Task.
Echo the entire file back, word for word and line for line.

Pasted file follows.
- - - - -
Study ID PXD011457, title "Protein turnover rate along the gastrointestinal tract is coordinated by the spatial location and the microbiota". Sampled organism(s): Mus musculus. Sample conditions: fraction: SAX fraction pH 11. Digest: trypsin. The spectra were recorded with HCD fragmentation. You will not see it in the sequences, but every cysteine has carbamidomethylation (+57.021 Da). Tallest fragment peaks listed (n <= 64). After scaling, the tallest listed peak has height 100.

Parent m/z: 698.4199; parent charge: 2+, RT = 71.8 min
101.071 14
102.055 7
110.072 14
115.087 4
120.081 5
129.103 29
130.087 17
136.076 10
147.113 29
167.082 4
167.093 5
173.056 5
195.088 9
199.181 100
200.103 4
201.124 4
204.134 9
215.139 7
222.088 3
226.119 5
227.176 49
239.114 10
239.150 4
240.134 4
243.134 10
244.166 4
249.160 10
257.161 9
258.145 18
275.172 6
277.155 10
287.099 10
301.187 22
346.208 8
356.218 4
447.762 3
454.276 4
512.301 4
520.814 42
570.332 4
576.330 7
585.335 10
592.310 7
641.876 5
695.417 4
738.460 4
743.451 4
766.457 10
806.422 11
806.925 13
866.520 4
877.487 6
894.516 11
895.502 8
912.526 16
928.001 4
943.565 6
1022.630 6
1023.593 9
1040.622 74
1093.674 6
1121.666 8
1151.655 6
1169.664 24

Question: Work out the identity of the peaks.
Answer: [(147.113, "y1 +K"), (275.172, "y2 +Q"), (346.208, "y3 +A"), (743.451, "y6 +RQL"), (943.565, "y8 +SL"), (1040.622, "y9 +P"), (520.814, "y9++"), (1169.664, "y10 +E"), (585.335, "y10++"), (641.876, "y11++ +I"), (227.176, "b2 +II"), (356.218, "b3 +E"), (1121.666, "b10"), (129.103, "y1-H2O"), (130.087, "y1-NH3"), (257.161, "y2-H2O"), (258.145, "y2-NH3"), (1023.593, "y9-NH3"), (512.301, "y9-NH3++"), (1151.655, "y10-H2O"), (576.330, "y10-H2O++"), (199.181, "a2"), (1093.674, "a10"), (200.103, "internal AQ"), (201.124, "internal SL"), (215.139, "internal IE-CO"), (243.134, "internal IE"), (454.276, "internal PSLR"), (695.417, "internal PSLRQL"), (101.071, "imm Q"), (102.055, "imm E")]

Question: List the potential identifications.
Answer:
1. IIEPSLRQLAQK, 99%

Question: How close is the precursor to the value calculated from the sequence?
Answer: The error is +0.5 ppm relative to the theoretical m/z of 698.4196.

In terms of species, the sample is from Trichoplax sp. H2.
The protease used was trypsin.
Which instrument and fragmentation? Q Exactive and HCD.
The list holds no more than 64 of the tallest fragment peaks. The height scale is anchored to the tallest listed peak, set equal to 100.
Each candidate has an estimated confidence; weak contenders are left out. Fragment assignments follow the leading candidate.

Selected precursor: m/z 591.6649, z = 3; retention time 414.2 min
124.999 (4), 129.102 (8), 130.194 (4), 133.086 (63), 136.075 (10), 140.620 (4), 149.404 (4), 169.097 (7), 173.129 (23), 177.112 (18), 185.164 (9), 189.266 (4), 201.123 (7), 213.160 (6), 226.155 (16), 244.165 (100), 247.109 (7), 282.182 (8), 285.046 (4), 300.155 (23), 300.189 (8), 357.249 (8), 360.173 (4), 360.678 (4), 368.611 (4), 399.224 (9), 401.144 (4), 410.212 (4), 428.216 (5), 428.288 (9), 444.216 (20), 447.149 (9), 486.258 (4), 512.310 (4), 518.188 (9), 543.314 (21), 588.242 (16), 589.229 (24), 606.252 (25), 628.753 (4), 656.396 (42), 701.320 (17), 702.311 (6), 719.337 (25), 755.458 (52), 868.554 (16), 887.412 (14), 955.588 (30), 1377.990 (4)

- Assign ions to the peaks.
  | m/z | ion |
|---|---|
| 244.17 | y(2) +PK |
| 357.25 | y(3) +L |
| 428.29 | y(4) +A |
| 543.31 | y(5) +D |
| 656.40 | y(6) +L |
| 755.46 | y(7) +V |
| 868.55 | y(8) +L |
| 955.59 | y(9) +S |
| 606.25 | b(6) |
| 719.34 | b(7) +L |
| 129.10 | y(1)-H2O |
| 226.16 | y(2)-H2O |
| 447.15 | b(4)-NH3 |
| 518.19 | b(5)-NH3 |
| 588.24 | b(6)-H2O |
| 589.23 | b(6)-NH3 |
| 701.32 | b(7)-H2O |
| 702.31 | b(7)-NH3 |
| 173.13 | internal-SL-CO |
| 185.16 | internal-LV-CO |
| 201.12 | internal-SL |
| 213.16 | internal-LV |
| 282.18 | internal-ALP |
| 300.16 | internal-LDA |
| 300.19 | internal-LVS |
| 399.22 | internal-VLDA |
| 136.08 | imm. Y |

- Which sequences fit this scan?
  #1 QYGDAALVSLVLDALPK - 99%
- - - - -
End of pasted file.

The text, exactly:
Study ID PXD011457, title "Protein turnover rate along the gastrointestinal tract is coordinated by the spatial location and the microbiota". Sampled organism(s): Mus musculus. Sample conditions: fraction: SAX fraction pH 11. Digest: trypsin. The spectra were recorded with HCD fragmentation. You will not see it in the sequences, but every cysteine has carbamidomethylation (+57.021 Da). Tallest fragment peaks listed (n <= 64). After scaling, the tallest listed peak has height 100.

Parent m/z: 698.4199; parent charge: 2+, RT = 71.8 min
101.071 14
102.055 7
110.072 14
115.087 4
120.081 5
129.103 29
130.087 17
136.076 10
147.113 29
167.082 4
167.093 5
173.056 5
195.088 9
199.181 100
200.103 4
201.124 4
204.134 9
215.139 7
222.088 3
226.119 5
227.176 49
239.114 10
239.150 4
240.134 4
243.134 10
244.166 4
249.160 10
257.161 9
258.145 18
275.172 6
277.155 10
287.099 10
301.187 22
346.208 8
356.218 4
447.762 3
454.276 4
512.301 4
520.814 42
570.332 4
576.330 7
585.335 10
592.310 7
641.876 5
695.417 4
738.460 4
743.451 4
766.457 10
806.422 11
806.925 13
866.520 4
877.487 6
894.516 11
895.502 8
912.526 16
928.001 4
943.565 6
1022.630 6
1023.593 9
1040.622 74
1093.674 6
1121.666 8
1151.655 6
1169.664 24

Question: Work out the identity of the peaks.
Answer: [(147.113, "y1 +K"), (275.172, "y2 +Q"), (346.208, "y3 +A"), (743.451, "y6 +RQL"), (943.565, "y8 +SL"), (1040.622, "y9 +P"), (520.814, "y9++"), (1169.664, "y10 +E"), (585.335, "y10++"), (641.876, "y11++ +I"), (227.176, "b2 +II"), (356.218, "b3 +E"), (1121.666, "b10"), (129.103, "y1-H2O"), (130.087, "y1-NH3"), (257.161, "y2-H2O"), (258.145, "y2-NH3"), (1023.593, "y9-NH3"), (512.301, "y9-NH3++"), (1151.655, "y10-H2O"), (576.330, "y10-H2O++"), (199.181, "a2"), (1093.674, "a10"), (200.103, "internal AQ"), (201.124, "internal SL"), (215.139, "internal IE-CO"), (243.134, "internal IE"), (454.276, "internal PSLR"), (695.417, "internal PSLRQL"), (101.071, "imm Q"), (102.055, "imm E")]

Question: List the potential identifications.
Answer:
1. IIEPSLRQLAQK, 99%

Question: How close is the precursor to the value calculated from the sequence?
Answer: The error is +0.5 ppm relative to the theoretical m/z of 698.4196.

In terms of species, the sample is from Trichoplax sp. H2.
The protease used was trypsin.
Which instrument and fragmentation? Q Exactive and HCD.
The list holds no more than 64 of the tallest fragment peaks. The height scale is anchored to the tallest listed peak, set equal to 100.
Each candidate has an estimated confidence; weak contenders are left out. Fragment assignments follow the leading candidate.

Selected precursor: m/z 591.6649, z = 3; retention time 414.2 min
124.999 (4), 129.102 (8), 130.194 (4), 133.086 (63), 136.075 (10), 140.620 (4), 149.404 (4), 169.097 (7), 173.129 (23), 177.112 (18), 185.164 (9), 189.266 (4), 201.123 (7), 213.160 (6), 226.155 (16), 244.165 (100), 247.109 (7), 282.182 (8), 285.046 (4), 300.155 (23), 300.189 (8), 357.249 (8), 360.173 (4), 360.678 (4), 368.611 (4), 399.224 (9), 401.144 (4), 410.212 (4), 428.216 (5), 428.288 (9), 444.216 (20), 447.149 (9), 486.258 (4), 512.310 (4), 518.188 (9), 543.314 (21), 588.242 (16), 589.229 (24), 606.252 (25), 628.753 (4), 656.396 (42), 701.320 (17), 702.311 (6), 719.337 (25), 755.458 (52), 868.554 (16), 887.412 (14), 955.588 (30), 1377.990 (4)

- Assign ions to the peaks.
  | m/z | ion |
|---|---|
| 244.17 | y(2) +PK |
| 357.25 | y(3) +L |
| 428.29 | y(4) +A |
| 543.31 | y(5) +D |
| 656.40 | y(6) +L |
| 755.46 | y(7) +V |
| 868.55 | y(8) +L |
| 955.59 | y(9) +S |
| 606.25 | b(6) |
| 719.34 | b(7) +L |
| 129.10 | y(1)-H2O |
| 226.16 | y(2)-H2O |
| 447.15 | b(4)-NH3 |
| 518.19 | b(5)-NH3 |
| 588.24 | b(6)-H2O |
| 589.23 | b(6)-NH3 |
| 701.32 | b(7)-H2O |
| 702.31 | b(7)-NH3 |
| 173.13 | internal-SL-CO |
| 185.16 | internal-LV-CO |
| 201.12 | internal-SL |
| 213.16 | internal-LV |
| 282.18 | internal-ALP |
| 300.16 | internal-LDA |
| 300.19 | internal-LVS |
| 399.22 | internal-VLDA |
| 136.08 | imm. Y |

- Which sequences fit this scan?
  #1 QYGDAALVSLVLDALPK - 99%